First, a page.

By Courtney E. Smith
Dallas Buyers Club has been racking up nominations during this awards season, including Golden Globe nominations (airing this Sunday, January 12) for Best Picture and a Best Supporting Actor nod for Jared Leto. It’s one of many accolades Leto has won for his performance as a transgender character named Rayon, including nominations from the Critic’s Choice Awards and the Screen Actor’s Guild — with Oscar buzz already building.
Radio.com caught up with the actor and rock star recently to talk about his work in the movie, his point of view as a short film maker and some insight into the recently released Artifact — an award-winning documentary that detailed 30 Seconds to Mars‘ squabble with EMI Records.
When you inhabited the character of a man transitioning to a woman: did you start to feel the male gaze on you as a female subject? Or experience beauty as a source of power for a woman?
It was a really unique experience and certainly people’s perspective changed. How they looked at me changed. And it’s a rare thing to experience that perspective shift in others. So yeah, you get treated different and it’s good to learn about that and apply that to the role.
Your character is from Dallas and has a spot-on East Texas accent (I grew up in Texas). What source of inspiration did you draw from?
I was born next door in Louisiana. I have family, as well, in Texas. So that melody is familiar to me and certainly family members and friends and specific people that I did research with helped to inform the voice. And the voice is a very important source of inspiration.
I think that when you’re searching for yourself, your identity, the voice is often a place that we focus on. It says so much about who we are. For Rayon, she was in a process of discovery and experimentation. The voice is certainly a key into who she was.
How did you make the choice for Rayon to wear headscarves? It’s such a different look for what we’re used to seeing on people playing drag or trans characters.
I liked the scarves. I thought there was something about it that seemed right. But it came from some research that I did, from photos in the ’70s and ’80s of people that were very inspiring.
You describe yourself as guarded. Is it easier to talk about a character and the creative process there than it is about music?
No. They’re both a huge part of my life. I think when it comes to personal things it would be more difficult to share some of that stuff because you want to hold on to things and you don’t want to devalue them in any way if that’s possible. But I love to talk about the process and the work and about things that I’m making and sharing with people. I think it’s a really exciting thing to do.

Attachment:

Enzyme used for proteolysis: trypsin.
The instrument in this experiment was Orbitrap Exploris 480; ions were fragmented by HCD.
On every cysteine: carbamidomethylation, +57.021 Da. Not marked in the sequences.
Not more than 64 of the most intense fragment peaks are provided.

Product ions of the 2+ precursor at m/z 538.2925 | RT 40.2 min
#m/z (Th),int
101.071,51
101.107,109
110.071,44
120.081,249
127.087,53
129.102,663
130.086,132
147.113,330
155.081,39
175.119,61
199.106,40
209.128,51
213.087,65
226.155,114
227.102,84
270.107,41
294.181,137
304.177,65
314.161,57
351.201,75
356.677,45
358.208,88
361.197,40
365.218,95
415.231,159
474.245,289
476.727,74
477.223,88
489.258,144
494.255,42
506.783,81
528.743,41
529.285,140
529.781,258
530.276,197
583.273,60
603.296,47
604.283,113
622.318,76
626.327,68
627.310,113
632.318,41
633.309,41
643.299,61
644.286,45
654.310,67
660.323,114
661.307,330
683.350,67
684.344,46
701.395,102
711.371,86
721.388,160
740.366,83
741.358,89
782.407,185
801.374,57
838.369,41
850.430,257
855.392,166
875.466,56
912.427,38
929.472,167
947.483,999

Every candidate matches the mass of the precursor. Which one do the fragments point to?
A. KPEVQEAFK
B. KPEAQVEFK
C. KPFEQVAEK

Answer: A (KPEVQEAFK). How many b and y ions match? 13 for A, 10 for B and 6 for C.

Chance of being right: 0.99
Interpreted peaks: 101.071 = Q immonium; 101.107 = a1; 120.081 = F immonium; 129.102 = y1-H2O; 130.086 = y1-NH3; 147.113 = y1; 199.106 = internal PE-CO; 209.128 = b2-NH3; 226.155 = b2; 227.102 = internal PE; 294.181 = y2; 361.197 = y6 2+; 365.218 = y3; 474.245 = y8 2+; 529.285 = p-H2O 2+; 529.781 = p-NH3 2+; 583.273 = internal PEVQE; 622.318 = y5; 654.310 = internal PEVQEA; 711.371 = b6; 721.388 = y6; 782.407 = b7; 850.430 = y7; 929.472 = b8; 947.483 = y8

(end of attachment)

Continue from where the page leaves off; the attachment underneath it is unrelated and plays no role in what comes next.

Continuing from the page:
You can ask somebody, “How do you do this, exactly?” There are always some elements that are not easily defined. That’s art. You can justify and rationalize a painting, but at the end of the day sometimes there’s some subconscious at work there as well.
(Neilson Barnard/Getty Images for Film Society of Lincoln Center)
Speaking of art, music videos have always been a big part of the presentation for your band 30 Seconds to Mars. With a new digital era taking hold, have you shifted your perspective on that medium?
Yes I have. I’ve learned a lot about making these little films, the videos, over the years. I’ve been directing for almost a decade now. I think the great thing about technology and new platforms is it’s enabled all of us to consume content quicker and easier than ever before in a quality that couldn’t have been imagined even a few years ago.
In this day and age, would you try to do another epic video in China, a la “From Yesterday”?
Yeah, why not? I don’t think people are done with ambition or creative dreams. Just because you can make a video for $500 doesn’t mean that’s the only video that should be made. Cultural exchange and that sort of thing is awesome. It brings about unique experience both for the filmmakers and the people watching it, whether it’s a video shot on an iPhone or something shot on film and Anamorphic, there’s room for everything.
You recently released the Artifact documentary on iTunes. When you started filming, did you know what kind of situation you were going into?
Not exactly. We had started hoping to film the recording of an album called This Is War and then it turned into something else. We had had a lot of success with an album called A Beautiful Lie. It sold millions of copies. Then we came back to L.A. after our first worldwide tour and found out that not only would we never be paid a single penny, but that we were also millions of dollars in debt. So we started to look into it. We started to contest our contract and we were promptly sued for $30 million by our record label, EMI. So we went to war. We filmed all of it and this is the story of that battle.